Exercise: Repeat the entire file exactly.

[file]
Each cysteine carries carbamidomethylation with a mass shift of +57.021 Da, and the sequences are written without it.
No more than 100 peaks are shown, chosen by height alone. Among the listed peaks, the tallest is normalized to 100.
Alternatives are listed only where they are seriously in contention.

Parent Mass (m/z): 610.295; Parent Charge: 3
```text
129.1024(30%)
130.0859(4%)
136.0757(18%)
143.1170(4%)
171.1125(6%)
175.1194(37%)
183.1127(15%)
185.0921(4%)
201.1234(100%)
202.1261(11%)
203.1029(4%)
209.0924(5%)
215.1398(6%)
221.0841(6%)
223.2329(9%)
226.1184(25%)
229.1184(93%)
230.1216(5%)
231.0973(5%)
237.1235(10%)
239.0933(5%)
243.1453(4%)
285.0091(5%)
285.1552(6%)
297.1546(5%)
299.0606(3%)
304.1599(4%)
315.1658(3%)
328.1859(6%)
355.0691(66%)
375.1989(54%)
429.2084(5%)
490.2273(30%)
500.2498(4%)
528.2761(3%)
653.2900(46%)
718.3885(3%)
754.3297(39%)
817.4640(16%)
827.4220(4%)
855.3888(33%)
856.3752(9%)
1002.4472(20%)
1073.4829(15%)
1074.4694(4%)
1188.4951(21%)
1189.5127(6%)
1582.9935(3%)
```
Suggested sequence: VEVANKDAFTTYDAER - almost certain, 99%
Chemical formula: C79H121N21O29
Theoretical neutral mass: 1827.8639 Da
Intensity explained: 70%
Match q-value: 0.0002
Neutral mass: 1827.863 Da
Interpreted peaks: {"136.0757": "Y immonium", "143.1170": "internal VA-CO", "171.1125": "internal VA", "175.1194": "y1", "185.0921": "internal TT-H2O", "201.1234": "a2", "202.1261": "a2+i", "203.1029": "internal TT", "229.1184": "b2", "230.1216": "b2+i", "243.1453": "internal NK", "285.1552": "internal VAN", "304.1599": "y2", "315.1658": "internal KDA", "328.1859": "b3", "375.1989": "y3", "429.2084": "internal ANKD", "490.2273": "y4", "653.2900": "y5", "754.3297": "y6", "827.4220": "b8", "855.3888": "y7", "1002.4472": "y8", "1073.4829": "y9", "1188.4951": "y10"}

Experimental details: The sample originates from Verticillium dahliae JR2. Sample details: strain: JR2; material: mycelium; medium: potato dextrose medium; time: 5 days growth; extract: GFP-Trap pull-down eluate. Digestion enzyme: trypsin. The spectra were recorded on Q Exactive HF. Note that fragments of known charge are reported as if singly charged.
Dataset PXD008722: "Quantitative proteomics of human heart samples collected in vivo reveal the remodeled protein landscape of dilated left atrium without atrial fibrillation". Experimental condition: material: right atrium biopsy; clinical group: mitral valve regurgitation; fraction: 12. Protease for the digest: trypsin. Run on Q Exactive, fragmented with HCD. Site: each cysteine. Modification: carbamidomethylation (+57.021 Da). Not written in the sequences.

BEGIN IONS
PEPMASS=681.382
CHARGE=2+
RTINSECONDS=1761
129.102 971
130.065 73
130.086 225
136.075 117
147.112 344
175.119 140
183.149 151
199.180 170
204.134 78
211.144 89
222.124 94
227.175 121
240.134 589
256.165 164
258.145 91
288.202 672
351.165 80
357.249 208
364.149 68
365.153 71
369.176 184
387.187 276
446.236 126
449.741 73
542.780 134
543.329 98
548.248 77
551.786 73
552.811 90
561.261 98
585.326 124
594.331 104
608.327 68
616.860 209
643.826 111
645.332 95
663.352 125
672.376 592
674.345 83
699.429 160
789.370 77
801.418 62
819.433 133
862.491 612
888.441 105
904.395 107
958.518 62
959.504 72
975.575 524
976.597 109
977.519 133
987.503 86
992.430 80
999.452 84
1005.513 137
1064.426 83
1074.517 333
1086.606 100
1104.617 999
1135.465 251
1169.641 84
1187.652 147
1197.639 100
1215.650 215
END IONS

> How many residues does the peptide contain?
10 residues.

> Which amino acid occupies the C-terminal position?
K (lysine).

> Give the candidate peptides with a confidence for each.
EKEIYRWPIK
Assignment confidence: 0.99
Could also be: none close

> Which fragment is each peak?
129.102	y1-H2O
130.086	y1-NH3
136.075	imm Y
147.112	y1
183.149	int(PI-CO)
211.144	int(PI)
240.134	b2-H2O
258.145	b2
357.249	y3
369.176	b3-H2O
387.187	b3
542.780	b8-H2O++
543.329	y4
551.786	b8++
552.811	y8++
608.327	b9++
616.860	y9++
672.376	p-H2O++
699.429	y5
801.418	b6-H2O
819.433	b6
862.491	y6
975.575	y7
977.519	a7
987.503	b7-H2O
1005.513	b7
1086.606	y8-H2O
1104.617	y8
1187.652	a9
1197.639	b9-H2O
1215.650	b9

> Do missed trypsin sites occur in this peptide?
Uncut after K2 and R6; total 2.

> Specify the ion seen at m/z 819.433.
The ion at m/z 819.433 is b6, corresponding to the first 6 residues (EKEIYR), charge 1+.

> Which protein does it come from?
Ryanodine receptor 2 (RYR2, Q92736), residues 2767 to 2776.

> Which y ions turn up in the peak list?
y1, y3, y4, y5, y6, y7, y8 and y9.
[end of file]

Each cysteine carries carbamidomethylation with a mass shift of +57.021 Da, and the sequences are written without it.
No more than 100 peaks are shown, chosen by height alone. Among the listed peaks, the tallest is normalized to 100.
Alternatives are listed only where they are seriously in contention.

Parent Mass (m/z): 610.295; Parent Charge: 3
```text
129.1024(30%)
130.0859(4%)
136.0757(18%)
143.1170(4%)
171.1125(6%)
175.1194(37%)
183.1127(15%)
185.0921(4%)
201.1234(100%)
202.1261(11%)
203.1029(4%)
209.0924(5%)
215.1398(6%)
221.0841(6%)
223.2329(9%)
226.1184(25%)
229.1184(93%)
230.1216(5%)
231.0973(5%)
237.1235(10%)
239.0933(5%)
243.1453(4%)
285.0091(5%)
285.1552(6%)
297.1546(5%)
299.0606(3%)
304.1599(4%)
315.1658(3%)
328.1859(6%)
355.0691(66%)
375.1989(54%)
429.2084(5%)
490.2273(30%)
500.2498(4%)
528.2761(3%)
653.2900(46%)
718.3885(3%)
754.3297(39%)
817.4640(16%)
827.4220(4%)
855.3888(33%)
856.3752(9%)
1002.4472(20%)
1073.4829(15%)
1074.4694(4%)
1188.4951(21%)
1189.5127(6%)
1582.9935(3%)
```
Suggested sequence: VEVANKDAFTTYDAER - almost certain, 99%
Chemical formula: C79H121N21O29
Theoretical neutral mass: 1827.8639 Da
Intensity explained: 70%
Match q-value: 0.0002
Neutral mass: 1827.863 Da
Interpreted peaks: {"136.0757": "Y immonium", "143.1170": "internal VA-CO", "171.1125": "internal VA", "175.1194": "y1", "185.0921": "internal TT-H2O", "201.1234": "a2", "202.1261": "a2+i", "203.1029": "internal TT", "229.1184": "b2", "230.1216": "b2+i", "243.1453": "internal NK", "285.1552": "internal VAN", "304.1599": "y2", "315.1658": "internal KDA", "328.1859": "b3", "375.1989": "y3", "429.2084": "internal ANKD", "490.2273": "y4", "653.2900": "y5", "754.3297": "y6", "827.4220": "b8", "855.3888": "y7", "1002.4472": "y8", "1073.4829": "y9", "1188.4951": "y10"}

Experimental details: The sample originates from Verticillium dahliae JR2. Sample details: strain: JR2; material: mycelium; medium: potato dextrose medium; time: 5 days growth; extract: GFP-Trap pull-down eluate. Digestion enzyme: trypsin. The spectra were recorded on Q Exactive HF. Note that fragments of known charge are reported as if singly charged.
Dataset PXD008722: "Quantitative proteomics of human heart samples collected in vivo reveal the remodeled protein landscape of dilated left atrium without atrial fibrillation". Experimental condition: material: right atrium biopsy; clinical group: mitral valve regurgitation; fraction: 12. Protease for the digest: trypsin. Run on Q Exactive, fragmented with HCD. Site: each cysteine. Modification: carbamidomethylation (+57.021 Da). Not written in the sequences.

BEGIN IONS
PEPMASS=681.382
CHARGE=2+
RTINSECONDS=1761
129.102 971
130.065 73
130.086 225
136.075 117
147.112 344
175.119 140
183.149 151
199.180 170
204.134 78
211.144 89
222.124 94
227.175 121
240.134 589
256.165 164
258.145 91
288.202 672
351.165 80
357.249 208
364.149 68
365.153 71
369.176 184
387.187 276
446.236 126
449.741 73
542.780 134
543.329 98
548.248 77
551.786 73
552.811 90
561.261 98
585.326 124
594.331 104
608.327 68
616.860 209
643.826 111
645.332 95
663.352 125
672.376 592
674.345 83
699.429 160
789.370 77
801.418 62
819.433 133
862.491 612
888.441 105
904.395 107
958.518 62
959.504 72
975.575 524
976.597 109
977.519 133
987.503 86
992.430 80
999.452 84
1005.513 137
1064.426 83
1074.517 333
1086.606 100
1104.617 999
1135.465 251
1169.641 84
1187.652 147
1197.639 100
1215.650 215
END IONS

> How many residues does the peptide contain?
10 residues.

> Which amino acid occupies the C-terminal position?
K (lysine).

> Give the candidate peptides with a confidence for each.
EKEIYRWPIK
Assignment confidence: 0.99
Could also be: none close

> Which fragment is each peak?
129.102	y1-H2O
130.086	y1-NH3
136.075	imm Y
147.112	y1
183.149	int(PI-CO)
211.144	int(PI)
240.134	b2-H2O
258.145	b2
357.249	y3
369.176	b3-H2O
387.187	b3
542.780	b8-H2O++
543.329	y4
551.786	b8++
552.811	y8++
608.327	b9++
616.860	y9++
672.376	p-H2O++
699.429	y5
801.418	b6-H2O
819.433	b6
862.491	y6
975.575	y7
977.519	a7
987.503	b7-H2O
1005.513	b7
1086.606	y8-H2O
1104.617	y8
1187.652	a9
1197.639	b9-H2O
1215.650	b9

> Do missed trypsin sites occur in this peptide?
Uncut after K2 and R6; total 2.

> Specify the ion seen at m/z 819.433.
The ion at m/z 819.433 is b6, corresponding to the first 6 residues (EKEIYR), charge 1+.

> Which protein does it come from?
Ryanodine receptor 2 (RYR2, Q92736), residues 2767 to 2776.

> Which y ions turn up in the peak list?
y1, y3, y4, y5, y6, y7, y8 and y9.